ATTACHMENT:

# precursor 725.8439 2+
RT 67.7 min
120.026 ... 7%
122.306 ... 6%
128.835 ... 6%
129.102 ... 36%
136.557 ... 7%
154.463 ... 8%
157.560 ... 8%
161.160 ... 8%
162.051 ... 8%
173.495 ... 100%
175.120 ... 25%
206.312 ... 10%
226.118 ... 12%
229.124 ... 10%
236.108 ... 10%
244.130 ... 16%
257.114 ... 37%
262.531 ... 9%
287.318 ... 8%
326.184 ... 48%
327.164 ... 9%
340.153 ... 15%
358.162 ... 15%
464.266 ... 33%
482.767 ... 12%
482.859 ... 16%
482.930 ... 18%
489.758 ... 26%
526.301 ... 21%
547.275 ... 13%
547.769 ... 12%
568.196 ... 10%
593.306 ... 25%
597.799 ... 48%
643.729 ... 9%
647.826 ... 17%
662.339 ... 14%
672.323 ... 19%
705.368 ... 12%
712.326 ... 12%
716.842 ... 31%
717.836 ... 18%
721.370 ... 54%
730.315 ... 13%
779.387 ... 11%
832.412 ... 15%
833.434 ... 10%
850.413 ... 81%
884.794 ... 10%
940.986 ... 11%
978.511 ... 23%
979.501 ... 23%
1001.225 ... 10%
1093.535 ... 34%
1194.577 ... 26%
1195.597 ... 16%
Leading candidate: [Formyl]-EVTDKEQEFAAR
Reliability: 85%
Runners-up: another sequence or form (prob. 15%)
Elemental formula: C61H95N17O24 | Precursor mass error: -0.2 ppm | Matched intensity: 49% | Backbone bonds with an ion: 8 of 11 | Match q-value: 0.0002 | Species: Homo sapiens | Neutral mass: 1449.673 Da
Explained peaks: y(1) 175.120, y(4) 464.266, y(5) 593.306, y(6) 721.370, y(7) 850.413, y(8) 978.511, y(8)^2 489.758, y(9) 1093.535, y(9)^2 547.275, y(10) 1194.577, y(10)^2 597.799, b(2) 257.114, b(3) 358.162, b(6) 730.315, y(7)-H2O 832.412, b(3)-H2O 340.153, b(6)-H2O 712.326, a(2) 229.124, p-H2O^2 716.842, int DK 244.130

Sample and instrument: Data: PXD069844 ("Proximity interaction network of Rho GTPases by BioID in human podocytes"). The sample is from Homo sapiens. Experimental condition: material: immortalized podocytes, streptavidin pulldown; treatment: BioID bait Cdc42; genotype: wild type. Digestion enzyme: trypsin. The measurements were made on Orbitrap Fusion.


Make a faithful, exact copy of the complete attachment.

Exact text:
# precursor 725.8439 2+
RT 67.7 min
120.026 ... 7%
122.306 ... 6%
128.835 ... 6%
129.102 ... 36%
136.557 ... 7%
154.463 ... 8%
157.560 ... 8%
161.160 ... 8%
162.051 ... 8%
173.495 ... 100%
175.120 ... 25%
206.312 ... 10%
226.118 ... 12%
229.124 ... 10%
236.108 ... 10%
244.130 ... 16%
257.114 ... 37%
262.531 ... 9%
287.318 ... 8%
326.184 ... 48%
327.164 ... 9%
340.153 ... 15%
358.162 ... 15%
464.266 ... 33%
482.767 ... 12%
482.859 ... 16%
482.930 ... 18%
489.758 ... 26%
526.301 ... 21%
547.275 ... 13%
547.769 ... 12%
568.196 ... 10%
593.306 ... 25%
597.799 ... 48%
643.729 ... 9%
647.826 ... 17%
662.339 ... 14%
672.323 ... 19%
705.368 ... 12%
712.326 ... 12%
716.842 ... 31%
717.836 ... 18%
721.370 ... 54%
730.315 ... 13%
779.387 ... 11%
832.412 ... 15%
833.434 ... 10%
850.413 ... 81%
884.794 ... 10%
940.986 ... 11%
978.511 ... 23%
979.501 ... 23%
1001.225 ... 10%
1093.535 ... 34%
1194.577 ... 26%
1195.597 ... 16%
Leading candidate: [Formyl]-EVTDKEQEFAAR
Reliability: 85%
Runners-up: another sequence or form (prob. 15%)
Elemental formula: C61H95N17O24 | Precursor mass error: -0.2 ppm | Matched intensity: 49% | Backbone bonds with an ion: 8 of 11 | Match q-value: 0.0002 | Species: Homo sapiens | Neutral mass: 1449.673 Da
Explained peaks: y(1) 175.120, y(4) 464.266, y(5) 593.306, y(6) 721.370, y(7) 850.413, y(8) 978.511, y(8)^2 489.758, y(9) 1093.535, y(9)^2 547.275, y(10) 1194.577, y(10)^2 597.799, b(2) 257.114, b(3) 358.162, b(6) 730.315, y(7)-H2O 832.412, b(3)-H2O 340.153, b(6)-H2O 712.326, a(2) 229.124, p-H2O^2 716.842, int DK 244.130

Sample and instrument: Data: PXD069844 ("Proximity interaction network of Rho GTPases by BioID in human podocytes"). The sample is from Homo sapiens. Experimental condition: material: immortalized podocytes, streptavidin pulldown; treatment: BioID bait Cdc42; genotype: wild type. Digestion enzyme: trypsin. The measurements were made on Orbitrap Fusion.